Thursday, June 2, 2016

Graeme Mason, please produce evidence that I intimidated or placed anyone at risk? Just 3 examples from my correspondence will suffice.

I was banned by Screen Australia. 4 years ago - from making script development or production funding applications; from communicating with members of Screen Australia staff. I am hence unable to access the Producer Offset and my career as Australian filmmaker is at an end. My crime? Allegedly, I intimidated and placed at risk members of Screen Australia staff with my correspondence. The evidence? None has been presented to me. There is none. Screen Australia is under no obligation to present evidence – a stance accepted as valid by Minister for the Arts Senator Mitch Fifiled the office of the Commonwealth Ombudsman.

Graeme Mason
Chief Executive
Screen Australia
Level 7, 45 Jones St
Ultimo 2007  

31st May 2016

Dear Graham

The banning of a filmmaker in a nutshell:

-       Pre May 9th 2012: Screen Australia’s Chief Executive presents evidence to the Australian Government Solicitor  in support of the proposition that SA be entitled to amend its Terms of Trade in order to both justify and make legal the banning of a filmmaker.

-       9th May 2012: The Australian Government Solicitor, on the basis of the evidence before him, accedes to Screen Australia’s request.

-       10th May 2012: The filmmaker, with the approval of the Screen Australia board, is banned by the Chief Executive. The charge? That he did intimidate, harass and place at risk members of Screen Australia’s staff with his correspondence.

-       May 2012 – May 2016: The filmmaker requests that he be provided with the evidence given to the Australian Government Solicitor upon which the ban on him is based. His multiple requests are ignored.

-       16th  May 2016: The current Screen Australia Chief Executive, having just announced an extension of the ban to six years, refuses to produce the evidence provided to the Australian Government Solicitor, citing FOI legislation:
“Screen Australia is not required to give you access to these documents under section 11A(4) of the FOI Act. This is because they are exempt from disclosure under section 42(1) of the FOI Act because they are subject to legal professional privilege.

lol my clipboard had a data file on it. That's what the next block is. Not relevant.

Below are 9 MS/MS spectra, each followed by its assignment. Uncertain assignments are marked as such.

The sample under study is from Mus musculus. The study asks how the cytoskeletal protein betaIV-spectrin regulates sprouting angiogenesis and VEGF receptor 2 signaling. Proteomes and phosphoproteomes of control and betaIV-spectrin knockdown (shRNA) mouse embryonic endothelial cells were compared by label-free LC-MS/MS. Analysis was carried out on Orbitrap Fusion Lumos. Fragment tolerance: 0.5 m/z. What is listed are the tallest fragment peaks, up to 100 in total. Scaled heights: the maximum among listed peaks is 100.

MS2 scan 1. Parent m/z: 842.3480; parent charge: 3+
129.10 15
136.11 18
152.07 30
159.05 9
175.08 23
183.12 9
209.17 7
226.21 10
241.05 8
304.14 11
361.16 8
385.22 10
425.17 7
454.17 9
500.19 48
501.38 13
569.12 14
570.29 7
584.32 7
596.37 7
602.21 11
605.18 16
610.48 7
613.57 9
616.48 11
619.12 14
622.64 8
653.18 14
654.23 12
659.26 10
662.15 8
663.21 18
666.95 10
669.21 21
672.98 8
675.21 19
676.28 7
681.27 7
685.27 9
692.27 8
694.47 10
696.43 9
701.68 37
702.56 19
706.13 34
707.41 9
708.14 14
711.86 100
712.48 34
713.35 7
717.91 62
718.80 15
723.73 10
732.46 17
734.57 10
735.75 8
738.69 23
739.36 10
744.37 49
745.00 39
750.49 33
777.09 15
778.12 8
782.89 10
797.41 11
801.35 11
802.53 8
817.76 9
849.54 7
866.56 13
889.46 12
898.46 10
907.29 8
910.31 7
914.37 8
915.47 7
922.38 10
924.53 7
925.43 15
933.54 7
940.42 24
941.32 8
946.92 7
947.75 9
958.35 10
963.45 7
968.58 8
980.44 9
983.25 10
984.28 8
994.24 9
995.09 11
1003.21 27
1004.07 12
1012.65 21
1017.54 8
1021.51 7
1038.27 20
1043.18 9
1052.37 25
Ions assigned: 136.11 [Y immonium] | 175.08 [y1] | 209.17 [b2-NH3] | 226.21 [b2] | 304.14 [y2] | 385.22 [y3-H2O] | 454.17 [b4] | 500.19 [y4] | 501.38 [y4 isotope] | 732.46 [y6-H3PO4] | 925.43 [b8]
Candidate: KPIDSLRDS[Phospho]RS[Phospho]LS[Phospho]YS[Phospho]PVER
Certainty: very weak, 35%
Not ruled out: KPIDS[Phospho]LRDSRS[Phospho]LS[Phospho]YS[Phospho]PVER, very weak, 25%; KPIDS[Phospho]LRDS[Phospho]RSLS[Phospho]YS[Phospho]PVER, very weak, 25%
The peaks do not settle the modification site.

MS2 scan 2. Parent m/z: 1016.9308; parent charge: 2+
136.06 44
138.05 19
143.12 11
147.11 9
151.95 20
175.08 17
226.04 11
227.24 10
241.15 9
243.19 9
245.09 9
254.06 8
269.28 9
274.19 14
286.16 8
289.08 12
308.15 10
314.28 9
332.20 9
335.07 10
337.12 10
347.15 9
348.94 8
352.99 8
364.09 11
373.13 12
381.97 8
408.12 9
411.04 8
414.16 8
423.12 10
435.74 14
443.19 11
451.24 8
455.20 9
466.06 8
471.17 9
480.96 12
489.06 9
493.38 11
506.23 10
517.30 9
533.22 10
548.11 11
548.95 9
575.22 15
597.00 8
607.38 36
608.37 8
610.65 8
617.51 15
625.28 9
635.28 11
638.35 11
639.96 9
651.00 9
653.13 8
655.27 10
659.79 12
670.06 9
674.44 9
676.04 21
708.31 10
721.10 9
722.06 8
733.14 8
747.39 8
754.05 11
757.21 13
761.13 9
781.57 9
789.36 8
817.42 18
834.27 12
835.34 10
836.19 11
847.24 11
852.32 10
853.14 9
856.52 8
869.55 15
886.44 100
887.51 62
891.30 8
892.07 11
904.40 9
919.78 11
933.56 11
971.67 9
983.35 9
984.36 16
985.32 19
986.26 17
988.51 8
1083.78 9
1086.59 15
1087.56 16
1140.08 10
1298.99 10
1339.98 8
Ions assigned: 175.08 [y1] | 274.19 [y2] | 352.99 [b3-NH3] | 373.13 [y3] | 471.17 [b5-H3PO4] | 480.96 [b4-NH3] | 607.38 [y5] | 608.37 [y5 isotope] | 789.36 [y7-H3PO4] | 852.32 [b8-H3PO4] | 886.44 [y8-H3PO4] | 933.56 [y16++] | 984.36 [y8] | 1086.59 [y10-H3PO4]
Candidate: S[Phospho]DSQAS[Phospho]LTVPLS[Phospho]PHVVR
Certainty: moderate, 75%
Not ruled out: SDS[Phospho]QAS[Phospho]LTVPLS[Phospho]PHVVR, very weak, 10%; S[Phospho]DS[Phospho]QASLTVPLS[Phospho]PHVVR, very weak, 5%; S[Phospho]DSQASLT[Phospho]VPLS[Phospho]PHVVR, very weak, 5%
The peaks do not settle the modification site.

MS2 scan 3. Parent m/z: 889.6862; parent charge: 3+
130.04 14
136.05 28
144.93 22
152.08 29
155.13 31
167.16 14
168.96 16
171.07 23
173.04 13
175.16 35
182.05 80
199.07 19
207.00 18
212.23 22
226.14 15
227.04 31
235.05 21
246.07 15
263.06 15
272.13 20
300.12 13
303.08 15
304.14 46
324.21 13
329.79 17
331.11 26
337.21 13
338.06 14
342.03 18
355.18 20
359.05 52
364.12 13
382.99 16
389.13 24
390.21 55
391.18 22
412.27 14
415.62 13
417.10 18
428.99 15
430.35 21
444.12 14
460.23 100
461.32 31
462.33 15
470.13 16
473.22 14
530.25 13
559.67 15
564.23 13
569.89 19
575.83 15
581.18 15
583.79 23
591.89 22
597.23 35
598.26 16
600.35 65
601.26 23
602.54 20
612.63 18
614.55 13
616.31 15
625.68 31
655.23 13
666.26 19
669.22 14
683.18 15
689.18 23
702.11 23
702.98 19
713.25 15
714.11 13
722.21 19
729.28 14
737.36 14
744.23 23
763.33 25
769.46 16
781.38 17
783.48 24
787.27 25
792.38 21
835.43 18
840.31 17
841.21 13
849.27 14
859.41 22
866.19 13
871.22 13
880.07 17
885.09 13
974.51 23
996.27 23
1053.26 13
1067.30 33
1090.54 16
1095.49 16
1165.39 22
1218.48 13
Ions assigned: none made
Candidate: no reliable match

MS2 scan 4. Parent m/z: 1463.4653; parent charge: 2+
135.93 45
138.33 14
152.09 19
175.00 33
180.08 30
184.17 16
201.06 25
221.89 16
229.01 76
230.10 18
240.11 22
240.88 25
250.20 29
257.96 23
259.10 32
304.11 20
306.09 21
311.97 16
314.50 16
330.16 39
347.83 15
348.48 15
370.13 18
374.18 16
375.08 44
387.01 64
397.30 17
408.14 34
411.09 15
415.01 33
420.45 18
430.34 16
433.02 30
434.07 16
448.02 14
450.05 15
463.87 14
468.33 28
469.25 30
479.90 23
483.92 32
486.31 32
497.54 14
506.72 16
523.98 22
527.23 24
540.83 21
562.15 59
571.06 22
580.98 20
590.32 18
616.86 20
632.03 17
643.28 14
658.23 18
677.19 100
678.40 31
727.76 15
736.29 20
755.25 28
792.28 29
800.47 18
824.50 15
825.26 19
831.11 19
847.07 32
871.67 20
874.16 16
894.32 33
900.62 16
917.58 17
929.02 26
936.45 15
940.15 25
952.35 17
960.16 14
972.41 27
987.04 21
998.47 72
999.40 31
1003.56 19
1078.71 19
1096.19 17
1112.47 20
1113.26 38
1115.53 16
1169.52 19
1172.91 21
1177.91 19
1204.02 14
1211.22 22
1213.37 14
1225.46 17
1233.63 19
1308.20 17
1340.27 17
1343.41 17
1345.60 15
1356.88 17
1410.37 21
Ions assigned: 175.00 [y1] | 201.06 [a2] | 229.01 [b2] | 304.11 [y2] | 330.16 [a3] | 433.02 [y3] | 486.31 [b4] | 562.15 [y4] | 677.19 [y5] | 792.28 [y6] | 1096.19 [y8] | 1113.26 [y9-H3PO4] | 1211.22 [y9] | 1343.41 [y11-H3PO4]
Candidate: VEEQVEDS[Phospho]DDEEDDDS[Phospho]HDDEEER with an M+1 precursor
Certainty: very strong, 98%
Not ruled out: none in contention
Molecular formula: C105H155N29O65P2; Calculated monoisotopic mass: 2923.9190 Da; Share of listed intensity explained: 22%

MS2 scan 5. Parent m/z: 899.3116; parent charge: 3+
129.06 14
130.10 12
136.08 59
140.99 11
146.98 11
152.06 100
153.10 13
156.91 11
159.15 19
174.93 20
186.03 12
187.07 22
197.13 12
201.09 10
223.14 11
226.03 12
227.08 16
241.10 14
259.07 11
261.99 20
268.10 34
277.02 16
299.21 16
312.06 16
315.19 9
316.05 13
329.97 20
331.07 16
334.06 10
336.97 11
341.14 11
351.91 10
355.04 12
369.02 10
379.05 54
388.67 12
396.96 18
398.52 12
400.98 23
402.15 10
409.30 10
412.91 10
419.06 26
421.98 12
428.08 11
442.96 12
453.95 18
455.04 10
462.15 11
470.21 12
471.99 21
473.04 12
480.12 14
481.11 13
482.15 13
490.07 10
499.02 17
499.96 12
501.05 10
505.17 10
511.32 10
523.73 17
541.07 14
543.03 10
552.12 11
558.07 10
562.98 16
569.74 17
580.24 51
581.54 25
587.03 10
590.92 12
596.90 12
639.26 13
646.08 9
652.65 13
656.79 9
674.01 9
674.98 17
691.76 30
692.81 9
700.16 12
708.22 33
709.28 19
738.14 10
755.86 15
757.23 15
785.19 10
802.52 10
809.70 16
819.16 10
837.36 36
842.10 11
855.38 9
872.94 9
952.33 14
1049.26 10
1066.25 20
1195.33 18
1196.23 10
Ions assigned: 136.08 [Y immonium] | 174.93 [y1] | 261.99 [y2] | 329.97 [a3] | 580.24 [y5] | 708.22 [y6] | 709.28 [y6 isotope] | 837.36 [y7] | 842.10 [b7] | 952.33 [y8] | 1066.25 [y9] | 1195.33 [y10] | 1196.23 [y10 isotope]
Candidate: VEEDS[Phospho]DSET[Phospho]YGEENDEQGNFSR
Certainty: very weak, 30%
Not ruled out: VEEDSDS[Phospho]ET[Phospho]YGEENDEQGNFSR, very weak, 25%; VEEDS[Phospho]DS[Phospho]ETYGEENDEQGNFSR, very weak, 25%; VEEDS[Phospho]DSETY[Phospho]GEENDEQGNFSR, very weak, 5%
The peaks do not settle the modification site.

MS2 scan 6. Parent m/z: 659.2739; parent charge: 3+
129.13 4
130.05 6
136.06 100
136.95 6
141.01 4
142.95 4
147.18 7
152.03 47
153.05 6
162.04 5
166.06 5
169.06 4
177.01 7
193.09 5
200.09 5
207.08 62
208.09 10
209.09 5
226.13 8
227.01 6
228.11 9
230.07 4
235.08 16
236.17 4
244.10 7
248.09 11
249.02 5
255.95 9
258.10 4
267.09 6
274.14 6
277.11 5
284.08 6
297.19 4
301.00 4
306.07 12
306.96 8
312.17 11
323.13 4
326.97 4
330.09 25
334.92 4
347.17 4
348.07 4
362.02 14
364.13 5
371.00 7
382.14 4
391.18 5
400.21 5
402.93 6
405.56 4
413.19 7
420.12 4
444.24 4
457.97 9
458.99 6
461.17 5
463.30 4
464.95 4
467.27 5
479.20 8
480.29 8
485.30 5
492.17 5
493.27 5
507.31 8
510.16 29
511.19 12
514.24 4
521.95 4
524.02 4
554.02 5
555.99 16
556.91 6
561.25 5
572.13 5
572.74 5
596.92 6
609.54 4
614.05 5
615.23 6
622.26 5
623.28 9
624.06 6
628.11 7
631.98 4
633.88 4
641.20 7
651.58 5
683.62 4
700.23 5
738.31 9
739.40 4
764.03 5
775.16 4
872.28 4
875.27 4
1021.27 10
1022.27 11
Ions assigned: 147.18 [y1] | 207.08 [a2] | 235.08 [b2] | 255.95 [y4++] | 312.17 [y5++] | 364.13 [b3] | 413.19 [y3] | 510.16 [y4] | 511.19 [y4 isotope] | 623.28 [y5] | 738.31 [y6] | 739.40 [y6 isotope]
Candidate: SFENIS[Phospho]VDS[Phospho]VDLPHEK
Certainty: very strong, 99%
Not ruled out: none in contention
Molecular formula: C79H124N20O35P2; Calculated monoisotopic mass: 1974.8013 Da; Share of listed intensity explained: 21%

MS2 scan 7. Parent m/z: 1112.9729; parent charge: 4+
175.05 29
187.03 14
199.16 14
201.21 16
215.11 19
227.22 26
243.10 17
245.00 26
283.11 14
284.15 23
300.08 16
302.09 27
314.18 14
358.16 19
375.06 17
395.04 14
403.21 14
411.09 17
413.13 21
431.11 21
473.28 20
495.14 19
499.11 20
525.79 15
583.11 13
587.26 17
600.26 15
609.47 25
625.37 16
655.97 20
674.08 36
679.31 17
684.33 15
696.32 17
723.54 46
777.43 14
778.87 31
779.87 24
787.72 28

This 3rd ban includes the following in relation to Screen Australia staff:

“Staff have been directed not to communicate with you in relation to funding as long as you remain ineligible for funding under our Terms of Trade.”

Communication with Screen Australia is essential for any filmmaker wishing to take advantage of the Producer’s Offset to produce his or her films.

The filmmaker, accused of a crime sufficiently horrendous to ban him from even applying for the Producer Offset (without which it is virtually impossible to make a film in Australia) is not entitled to be provided with evidence of his crime because the evidence is “subject to legal professional privilege!”
You have made it clear , Graeme, that you are going to fight tooth and nail to prevent me from acquiring a copy of Ruth Harley’s submission to the Australian Government Solicitor. And I will fight tooth and nail, for however long it takes, and however much it costs, to be provided with evidence of my crimes – a right that has been enshrined in Westminster law for over 600 years.

You will be hoping that the Ombudsman will defend your right to keep evidence of my crimes secret. And I, if need be, will pursue the matter in the Supreme Court with a view to obtaining a copy of Ruth Harley’s submission to the Australian Government Solicitor. And you will employ Queen’s Counsel  and a legal team (as Ruth Harley did in 2012) to mount whatever legal defence you can in support of the proposition that I should be be given access to this evidence! An extraordinary state of affairs. And not without its inherent comedic elements. And, of course, a waste of Screen Austalia’s precious financial resources.

If the Ombudsman  buries his head in the sand (as has been the case this past four years) you may well win out in a bureaucratic/legal sense and prevent me from obtaining evidence of my ‘crimes’. Whether your credibility will survive the ensuing court case is another matter!
And why will you fight so hard to keep Ruth Harley’s submission to Mr Ian Govey secret? I must resort to conjecture here; to the asking of questions you and the SA board refuse to answer:

Is it because Ruth Harley’s submission, the accusations levelled against me are demonstrably untrue? Is it because they are not nearly serious enough, to justify the termination of my career as an Australian filmmaker?

I contend that there is no truth whatsoever to the allegations; that you know there is none, that  the Screen Australia board knows there is none and the Ombudsman knows there is none. Or would know if the most fundamental of all questions were to be asked:

“Evidence please?”

I contend that as with Hillary Clinton’s speeches to Wall St, the contents of Ruth Harley’s communication with the Australian Government Solicitor must be kept secret at all costs so that you and the Screen Australia board can maintain the illusion that the banning of me was justified, necessary and must continue.

You can so easily prove me wrong, Graeme, by making public three examples from my correspondence in which I intimidated, harassed and placed at risk members of Screen Australia’s staff.


James Ricketson
cc Ms Louise Vardanega, Australian Government Solicitor (acting)
Sentor Mitch Fifield, Minister for the Arts
Commonwealth Ombudsman

Australian Director’s Guild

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